So This is What I’m Talking About: Evergreen 1.6 with Endeca at McMaster University. Kudos to Wiktor for getting that started.

But wait, maybe Endeca is not your flavour. My colleague Warren Layton began some proof of concept work on a connector to vuFind. But vuFind not your cup of tea (where’s that Andrew Nagy when you need him!)? How about an Evergreen connector for Blacklight available in next Spring?

Or how about…we just say that things are just getting started. Evergreen’s providing us with a a solid and authoritative indexing engine for our OPAC, and now we also see how a diverse community is beginning to lay out the options, all-you-can-eat buffet style…

NRCan Library Update: our department uses Autonomy for full-text search of all website contents. We’ve recently been asked about exposing our Evergreen content into the site wide search, and hope to have something completed next Spring or early Summer. Right now, our current focus is our second and last phase of migrations into our new Evergreen system.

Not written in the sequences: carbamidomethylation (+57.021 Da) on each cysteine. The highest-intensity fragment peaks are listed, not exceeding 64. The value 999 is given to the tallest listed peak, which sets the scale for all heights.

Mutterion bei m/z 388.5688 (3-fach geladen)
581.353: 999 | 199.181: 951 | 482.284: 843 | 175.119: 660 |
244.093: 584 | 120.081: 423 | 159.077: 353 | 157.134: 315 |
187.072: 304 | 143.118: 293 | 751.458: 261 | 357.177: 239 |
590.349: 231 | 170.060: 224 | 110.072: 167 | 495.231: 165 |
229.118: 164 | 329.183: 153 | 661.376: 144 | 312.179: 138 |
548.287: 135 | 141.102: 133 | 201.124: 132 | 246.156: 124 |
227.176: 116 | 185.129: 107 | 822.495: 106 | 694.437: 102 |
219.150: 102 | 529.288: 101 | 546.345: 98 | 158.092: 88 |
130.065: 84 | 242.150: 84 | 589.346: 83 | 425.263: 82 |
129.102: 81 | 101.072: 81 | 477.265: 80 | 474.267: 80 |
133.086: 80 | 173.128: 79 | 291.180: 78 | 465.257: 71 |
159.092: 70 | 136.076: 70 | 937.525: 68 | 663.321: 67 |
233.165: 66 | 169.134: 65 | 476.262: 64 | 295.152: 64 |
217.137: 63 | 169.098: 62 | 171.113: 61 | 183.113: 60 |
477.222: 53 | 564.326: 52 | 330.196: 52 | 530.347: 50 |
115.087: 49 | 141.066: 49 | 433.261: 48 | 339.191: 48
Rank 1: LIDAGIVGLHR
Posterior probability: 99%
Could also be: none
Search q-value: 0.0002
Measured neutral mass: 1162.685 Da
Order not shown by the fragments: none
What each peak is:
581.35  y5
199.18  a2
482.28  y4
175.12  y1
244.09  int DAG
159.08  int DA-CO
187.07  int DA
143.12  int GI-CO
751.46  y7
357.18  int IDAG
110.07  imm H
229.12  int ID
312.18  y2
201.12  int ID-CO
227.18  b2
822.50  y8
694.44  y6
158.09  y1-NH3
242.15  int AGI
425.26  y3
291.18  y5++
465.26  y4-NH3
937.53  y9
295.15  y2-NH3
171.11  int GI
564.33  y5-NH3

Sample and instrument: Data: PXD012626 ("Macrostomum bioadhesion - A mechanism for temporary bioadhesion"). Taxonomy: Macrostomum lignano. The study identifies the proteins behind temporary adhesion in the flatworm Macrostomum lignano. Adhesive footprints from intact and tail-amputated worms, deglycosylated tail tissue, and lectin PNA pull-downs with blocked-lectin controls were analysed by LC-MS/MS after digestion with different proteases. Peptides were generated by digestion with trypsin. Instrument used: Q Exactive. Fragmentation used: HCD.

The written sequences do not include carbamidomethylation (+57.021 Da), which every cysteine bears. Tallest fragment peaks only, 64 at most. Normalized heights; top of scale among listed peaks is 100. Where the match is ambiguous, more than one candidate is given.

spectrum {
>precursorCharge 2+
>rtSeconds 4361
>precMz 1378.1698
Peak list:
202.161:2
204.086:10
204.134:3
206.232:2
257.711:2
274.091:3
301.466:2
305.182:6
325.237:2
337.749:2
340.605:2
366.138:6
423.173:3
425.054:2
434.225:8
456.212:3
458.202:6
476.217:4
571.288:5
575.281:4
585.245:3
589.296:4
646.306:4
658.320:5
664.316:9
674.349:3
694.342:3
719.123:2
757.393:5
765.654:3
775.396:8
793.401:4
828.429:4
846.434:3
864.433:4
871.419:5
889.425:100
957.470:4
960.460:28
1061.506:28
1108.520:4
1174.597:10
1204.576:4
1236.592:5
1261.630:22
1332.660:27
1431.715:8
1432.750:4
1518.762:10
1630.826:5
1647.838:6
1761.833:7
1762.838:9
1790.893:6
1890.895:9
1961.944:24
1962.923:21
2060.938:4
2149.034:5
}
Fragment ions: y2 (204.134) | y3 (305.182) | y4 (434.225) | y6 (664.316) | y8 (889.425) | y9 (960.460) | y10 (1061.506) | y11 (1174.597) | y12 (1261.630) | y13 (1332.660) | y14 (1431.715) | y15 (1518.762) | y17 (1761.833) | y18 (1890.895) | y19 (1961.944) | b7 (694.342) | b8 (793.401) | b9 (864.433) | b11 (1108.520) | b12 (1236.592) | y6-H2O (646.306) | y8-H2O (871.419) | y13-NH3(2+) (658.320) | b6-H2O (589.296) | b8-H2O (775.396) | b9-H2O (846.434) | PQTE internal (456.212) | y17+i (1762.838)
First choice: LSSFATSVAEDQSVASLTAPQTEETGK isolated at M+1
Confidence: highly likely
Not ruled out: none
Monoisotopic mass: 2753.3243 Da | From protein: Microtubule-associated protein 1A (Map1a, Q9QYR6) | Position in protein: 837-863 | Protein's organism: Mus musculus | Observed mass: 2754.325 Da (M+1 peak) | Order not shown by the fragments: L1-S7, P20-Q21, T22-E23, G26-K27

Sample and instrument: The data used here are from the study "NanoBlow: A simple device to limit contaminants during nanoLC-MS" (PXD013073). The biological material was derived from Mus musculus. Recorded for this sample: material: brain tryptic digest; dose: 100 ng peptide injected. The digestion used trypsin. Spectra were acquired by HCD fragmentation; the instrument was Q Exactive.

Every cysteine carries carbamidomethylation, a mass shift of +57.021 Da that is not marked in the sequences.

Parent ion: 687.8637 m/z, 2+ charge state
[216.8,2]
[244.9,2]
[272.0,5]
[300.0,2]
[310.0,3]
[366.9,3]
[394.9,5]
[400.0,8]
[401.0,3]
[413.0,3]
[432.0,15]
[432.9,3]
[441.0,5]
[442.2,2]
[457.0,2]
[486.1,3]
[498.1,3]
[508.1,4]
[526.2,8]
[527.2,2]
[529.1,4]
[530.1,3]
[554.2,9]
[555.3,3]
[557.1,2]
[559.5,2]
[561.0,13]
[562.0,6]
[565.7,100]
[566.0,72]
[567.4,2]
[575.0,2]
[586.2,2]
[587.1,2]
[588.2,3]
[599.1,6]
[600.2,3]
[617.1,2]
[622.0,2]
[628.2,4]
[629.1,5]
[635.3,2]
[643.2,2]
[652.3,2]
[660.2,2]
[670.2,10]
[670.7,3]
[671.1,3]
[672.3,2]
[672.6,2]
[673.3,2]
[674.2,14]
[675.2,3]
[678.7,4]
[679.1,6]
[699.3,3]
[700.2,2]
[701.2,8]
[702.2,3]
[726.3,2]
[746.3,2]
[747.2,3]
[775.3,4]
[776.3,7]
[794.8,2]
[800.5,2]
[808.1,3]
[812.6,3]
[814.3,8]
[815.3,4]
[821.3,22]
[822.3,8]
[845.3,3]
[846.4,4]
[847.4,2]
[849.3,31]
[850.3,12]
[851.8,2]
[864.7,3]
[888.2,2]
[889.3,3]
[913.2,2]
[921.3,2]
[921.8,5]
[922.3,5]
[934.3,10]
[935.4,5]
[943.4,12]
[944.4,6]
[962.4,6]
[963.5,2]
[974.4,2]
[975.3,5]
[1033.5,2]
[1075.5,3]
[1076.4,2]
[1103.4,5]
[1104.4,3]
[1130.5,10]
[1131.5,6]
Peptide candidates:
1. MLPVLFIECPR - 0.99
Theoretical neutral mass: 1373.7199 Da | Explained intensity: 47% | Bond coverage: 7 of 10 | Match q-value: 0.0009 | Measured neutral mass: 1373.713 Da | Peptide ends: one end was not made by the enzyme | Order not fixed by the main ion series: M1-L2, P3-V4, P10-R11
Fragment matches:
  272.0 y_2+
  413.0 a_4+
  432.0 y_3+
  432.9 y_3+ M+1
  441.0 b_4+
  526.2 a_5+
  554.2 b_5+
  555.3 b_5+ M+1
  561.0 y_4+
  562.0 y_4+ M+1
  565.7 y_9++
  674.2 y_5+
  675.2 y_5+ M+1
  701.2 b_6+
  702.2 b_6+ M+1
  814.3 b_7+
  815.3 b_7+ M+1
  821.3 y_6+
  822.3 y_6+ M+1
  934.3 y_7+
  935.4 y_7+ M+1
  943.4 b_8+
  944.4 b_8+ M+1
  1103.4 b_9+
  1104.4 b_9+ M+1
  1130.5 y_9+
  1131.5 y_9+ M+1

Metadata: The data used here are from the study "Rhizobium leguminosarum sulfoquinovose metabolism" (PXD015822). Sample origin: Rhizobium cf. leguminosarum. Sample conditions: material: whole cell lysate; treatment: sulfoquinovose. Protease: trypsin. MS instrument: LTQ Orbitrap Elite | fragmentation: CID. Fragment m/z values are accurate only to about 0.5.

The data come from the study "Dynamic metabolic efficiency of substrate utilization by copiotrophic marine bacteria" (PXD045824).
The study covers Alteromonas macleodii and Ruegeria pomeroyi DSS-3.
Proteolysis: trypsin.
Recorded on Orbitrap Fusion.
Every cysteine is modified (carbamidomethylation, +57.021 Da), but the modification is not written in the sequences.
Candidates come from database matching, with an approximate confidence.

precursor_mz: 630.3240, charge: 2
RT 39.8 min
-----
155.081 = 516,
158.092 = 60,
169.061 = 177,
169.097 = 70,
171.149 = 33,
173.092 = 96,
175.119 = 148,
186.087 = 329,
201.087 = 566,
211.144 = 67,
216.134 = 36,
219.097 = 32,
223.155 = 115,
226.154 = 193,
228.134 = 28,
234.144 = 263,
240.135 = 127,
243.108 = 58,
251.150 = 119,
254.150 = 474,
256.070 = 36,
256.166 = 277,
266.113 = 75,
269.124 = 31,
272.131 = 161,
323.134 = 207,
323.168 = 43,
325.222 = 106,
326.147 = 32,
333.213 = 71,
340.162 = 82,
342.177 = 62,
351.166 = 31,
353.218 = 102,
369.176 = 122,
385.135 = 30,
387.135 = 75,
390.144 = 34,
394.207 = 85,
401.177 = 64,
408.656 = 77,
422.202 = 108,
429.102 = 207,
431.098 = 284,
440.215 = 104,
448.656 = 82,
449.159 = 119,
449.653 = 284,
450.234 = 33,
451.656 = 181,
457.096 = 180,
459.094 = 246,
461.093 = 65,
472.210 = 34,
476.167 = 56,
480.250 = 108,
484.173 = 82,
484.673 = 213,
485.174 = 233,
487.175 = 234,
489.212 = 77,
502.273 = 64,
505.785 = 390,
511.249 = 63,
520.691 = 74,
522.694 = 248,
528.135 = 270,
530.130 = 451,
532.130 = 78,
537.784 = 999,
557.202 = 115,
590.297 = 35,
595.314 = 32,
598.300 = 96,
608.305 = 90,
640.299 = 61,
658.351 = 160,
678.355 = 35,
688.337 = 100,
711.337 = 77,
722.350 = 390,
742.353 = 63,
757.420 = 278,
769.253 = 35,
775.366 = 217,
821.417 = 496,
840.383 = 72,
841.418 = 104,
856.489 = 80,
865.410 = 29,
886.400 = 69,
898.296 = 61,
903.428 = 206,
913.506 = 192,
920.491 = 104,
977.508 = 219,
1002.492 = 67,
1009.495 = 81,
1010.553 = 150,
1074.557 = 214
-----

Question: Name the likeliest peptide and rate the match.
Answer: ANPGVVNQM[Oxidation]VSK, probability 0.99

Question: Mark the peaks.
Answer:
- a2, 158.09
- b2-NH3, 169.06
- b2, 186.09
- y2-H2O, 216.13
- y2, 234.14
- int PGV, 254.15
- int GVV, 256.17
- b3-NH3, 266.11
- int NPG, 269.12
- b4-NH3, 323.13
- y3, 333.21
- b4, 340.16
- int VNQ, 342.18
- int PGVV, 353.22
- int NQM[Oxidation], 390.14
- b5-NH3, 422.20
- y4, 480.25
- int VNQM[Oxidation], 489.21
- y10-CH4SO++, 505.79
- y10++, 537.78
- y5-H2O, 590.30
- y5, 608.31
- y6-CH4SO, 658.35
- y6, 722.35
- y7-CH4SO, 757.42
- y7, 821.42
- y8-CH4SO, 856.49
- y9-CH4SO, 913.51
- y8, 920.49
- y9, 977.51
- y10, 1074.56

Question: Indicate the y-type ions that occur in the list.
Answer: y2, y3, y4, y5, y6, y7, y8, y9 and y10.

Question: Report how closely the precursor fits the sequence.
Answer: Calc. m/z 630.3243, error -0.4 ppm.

Koha manoeuvres

Very interesting developments in the Koha community, with lots of discussion brewing since Liblime announced its enterprise version last week. Lots of concerns about forks (read also atz’s comments), and a public response from Liblime’s CEO – it’s worth following that thread.

Not being a Koha user, I don’t have much of an immediate stake in the maneuvering going on, but I was struck by Marshall Breeding’s Open Letter to the Koha community where he writes: